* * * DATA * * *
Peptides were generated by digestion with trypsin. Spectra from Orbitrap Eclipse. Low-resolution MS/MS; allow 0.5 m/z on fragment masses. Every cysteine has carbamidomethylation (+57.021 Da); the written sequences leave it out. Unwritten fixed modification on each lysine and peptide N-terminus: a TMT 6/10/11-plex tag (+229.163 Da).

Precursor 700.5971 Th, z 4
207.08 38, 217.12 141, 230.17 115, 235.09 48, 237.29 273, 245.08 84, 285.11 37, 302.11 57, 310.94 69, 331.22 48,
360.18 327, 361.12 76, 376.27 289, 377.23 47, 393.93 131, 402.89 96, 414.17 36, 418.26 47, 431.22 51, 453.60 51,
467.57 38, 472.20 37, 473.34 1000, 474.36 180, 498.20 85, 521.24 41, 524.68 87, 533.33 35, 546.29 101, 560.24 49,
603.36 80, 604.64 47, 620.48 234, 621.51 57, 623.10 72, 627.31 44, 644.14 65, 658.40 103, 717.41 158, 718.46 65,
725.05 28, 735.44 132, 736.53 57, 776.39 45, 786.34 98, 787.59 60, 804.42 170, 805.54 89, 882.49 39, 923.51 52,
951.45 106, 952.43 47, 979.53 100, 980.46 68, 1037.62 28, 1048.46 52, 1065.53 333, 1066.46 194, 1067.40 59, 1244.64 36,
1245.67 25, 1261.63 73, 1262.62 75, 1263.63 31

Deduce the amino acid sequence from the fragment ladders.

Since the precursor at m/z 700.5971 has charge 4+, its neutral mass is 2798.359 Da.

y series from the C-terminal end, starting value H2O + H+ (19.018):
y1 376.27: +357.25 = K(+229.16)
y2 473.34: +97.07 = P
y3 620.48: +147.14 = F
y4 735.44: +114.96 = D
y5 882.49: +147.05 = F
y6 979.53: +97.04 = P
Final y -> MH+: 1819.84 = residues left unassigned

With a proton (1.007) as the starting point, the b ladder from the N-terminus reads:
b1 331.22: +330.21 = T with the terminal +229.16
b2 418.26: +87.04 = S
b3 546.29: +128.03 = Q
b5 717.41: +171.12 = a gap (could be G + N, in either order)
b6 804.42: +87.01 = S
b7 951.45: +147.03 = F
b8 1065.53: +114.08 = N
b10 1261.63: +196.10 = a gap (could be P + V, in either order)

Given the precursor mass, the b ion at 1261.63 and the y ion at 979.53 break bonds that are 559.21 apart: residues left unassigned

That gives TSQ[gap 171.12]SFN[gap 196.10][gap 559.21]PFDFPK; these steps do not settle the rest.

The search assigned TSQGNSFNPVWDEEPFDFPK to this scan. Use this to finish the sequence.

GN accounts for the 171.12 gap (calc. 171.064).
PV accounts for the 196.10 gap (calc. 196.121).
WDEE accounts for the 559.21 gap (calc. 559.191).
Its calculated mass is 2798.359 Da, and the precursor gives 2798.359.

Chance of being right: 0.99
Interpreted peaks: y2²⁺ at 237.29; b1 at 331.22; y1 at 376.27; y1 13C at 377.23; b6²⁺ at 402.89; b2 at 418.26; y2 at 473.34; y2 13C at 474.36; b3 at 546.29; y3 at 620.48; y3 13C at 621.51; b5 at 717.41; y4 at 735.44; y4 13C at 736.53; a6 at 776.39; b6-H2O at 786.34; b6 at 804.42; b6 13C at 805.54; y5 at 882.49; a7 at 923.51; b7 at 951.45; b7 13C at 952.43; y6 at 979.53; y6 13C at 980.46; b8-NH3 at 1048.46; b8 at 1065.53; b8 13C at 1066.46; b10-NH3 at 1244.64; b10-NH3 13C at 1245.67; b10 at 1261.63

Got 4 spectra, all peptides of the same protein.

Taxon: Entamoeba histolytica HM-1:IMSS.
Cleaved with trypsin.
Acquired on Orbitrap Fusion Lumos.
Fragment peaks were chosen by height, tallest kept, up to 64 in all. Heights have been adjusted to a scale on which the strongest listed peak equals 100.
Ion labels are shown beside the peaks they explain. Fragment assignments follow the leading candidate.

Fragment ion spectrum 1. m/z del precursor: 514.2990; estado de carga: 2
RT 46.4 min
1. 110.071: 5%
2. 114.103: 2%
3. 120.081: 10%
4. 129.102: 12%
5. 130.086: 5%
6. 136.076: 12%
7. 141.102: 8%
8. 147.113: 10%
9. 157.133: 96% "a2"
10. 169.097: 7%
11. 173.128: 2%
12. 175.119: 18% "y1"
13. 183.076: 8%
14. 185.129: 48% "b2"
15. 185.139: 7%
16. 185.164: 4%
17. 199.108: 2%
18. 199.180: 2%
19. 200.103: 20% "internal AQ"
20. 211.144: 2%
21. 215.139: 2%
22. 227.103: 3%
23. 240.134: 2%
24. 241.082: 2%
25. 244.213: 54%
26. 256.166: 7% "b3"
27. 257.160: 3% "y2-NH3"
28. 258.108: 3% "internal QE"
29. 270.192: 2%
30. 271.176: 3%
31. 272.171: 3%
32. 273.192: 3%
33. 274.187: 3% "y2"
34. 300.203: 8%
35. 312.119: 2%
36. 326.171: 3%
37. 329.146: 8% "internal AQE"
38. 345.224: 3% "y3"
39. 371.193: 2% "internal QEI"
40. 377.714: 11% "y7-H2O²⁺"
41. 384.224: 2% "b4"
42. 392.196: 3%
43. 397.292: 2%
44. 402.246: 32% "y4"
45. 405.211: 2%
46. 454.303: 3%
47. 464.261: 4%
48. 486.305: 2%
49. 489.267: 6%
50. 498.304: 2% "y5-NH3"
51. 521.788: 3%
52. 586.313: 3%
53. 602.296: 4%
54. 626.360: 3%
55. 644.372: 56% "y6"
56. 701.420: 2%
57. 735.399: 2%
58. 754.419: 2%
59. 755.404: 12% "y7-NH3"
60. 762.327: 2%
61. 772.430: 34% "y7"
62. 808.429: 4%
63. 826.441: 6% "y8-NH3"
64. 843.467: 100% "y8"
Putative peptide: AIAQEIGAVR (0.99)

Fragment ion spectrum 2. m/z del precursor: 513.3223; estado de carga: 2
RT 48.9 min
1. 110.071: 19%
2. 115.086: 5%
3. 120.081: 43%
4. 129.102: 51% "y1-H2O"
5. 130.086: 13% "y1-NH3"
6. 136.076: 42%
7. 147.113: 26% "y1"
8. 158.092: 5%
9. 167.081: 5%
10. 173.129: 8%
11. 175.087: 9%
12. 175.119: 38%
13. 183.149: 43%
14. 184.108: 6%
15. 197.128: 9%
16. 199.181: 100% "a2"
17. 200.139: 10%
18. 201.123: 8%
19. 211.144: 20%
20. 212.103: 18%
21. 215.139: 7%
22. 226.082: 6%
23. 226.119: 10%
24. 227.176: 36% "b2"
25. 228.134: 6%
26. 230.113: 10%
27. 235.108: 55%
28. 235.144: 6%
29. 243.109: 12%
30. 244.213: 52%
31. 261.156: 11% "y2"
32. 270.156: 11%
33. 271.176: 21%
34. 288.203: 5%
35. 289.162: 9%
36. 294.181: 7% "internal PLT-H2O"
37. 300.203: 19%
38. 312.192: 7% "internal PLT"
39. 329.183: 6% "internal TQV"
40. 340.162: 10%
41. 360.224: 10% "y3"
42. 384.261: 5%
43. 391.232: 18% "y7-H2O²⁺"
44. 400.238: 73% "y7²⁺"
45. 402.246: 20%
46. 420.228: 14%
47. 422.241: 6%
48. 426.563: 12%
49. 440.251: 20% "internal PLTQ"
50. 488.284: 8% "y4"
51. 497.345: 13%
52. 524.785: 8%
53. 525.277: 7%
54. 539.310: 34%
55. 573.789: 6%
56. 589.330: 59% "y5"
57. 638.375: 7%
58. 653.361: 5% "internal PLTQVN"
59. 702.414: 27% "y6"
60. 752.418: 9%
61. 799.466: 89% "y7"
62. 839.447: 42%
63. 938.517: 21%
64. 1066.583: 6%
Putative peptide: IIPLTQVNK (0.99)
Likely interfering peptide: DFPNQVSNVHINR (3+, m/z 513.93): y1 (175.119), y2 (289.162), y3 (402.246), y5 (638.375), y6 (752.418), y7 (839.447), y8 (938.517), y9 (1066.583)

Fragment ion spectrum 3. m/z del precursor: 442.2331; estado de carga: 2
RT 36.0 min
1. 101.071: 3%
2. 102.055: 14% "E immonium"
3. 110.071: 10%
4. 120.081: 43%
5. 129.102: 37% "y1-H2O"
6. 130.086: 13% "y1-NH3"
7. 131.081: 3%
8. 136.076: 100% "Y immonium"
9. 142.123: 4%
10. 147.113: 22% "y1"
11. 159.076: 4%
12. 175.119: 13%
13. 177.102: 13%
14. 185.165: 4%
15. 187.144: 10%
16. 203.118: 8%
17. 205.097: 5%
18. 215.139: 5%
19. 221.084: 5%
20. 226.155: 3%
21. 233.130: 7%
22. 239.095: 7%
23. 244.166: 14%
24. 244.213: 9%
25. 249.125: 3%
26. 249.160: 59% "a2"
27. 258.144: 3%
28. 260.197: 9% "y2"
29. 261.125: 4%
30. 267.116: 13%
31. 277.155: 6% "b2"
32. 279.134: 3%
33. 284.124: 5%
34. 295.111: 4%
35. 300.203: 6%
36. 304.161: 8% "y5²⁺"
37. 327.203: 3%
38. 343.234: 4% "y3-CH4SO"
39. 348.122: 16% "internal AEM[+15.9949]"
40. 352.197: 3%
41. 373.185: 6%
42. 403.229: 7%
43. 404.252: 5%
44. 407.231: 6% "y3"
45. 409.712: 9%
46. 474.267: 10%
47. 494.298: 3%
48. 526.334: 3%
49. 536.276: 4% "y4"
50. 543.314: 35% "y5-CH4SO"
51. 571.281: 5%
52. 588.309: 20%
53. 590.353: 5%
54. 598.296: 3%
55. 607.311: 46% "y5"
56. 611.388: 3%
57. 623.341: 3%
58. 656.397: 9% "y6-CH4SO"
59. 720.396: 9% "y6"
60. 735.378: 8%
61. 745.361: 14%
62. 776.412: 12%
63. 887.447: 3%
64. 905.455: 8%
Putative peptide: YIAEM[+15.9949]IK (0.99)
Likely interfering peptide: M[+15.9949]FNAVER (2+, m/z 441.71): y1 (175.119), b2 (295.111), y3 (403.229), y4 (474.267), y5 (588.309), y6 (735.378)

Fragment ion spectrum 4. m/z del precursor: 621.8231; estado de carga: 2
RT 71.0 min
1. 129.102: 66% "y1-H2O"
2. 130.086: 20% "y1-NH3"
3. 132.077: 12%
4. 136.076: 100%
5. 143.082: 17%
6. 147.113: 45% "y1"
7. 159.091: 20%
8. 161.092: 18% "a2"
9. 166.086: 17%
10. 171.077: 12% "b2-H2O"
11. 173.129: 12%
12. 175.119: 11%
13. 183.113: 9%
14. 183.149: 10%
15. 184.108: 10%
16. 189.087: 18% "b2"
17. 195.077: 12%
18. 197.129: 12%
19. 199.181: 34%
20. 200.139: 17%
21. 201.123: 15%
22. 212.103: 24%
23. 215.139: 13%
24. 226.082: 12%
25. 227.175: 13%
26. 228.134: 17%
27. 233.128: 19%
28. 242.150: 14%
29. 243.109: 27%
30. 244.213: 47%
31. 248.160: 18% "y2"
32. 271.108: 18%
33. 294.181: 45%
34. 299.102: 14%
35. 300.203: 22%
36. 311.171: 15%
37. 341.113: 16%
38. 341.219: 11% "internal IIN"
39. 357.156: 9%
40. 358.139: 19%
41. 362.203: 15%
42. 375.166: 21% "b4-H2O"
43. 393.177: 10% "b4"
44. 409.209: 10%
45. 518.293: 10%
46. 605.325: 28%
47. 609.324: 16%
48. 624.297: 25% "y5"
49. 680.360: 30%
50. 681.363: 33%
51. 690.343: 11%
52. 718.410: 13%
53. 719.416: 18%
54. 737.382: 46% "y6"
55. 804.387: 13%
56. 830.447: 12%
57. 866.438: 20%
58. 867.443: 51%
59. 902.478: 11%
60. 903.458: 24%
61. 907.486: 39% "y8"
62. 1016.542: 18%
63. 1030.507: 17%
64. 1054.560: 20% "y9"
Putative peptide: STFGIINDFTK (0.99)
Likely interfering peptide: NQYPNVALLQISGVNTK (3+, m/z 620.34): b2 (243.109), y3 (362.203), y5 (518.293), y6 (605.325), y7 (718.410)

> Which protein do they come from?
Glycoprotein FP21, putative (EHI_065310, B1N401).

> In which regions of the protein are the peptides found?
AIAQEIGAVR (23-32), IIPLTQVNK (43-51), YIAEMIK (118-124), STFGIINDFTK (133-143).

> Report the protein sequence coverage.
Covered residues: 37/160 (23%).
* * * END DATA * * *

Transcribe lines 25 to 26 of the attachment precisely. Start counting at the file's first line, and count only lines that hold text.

b6 804.42: +87.01 = S
b7 951.45: +147.03 = F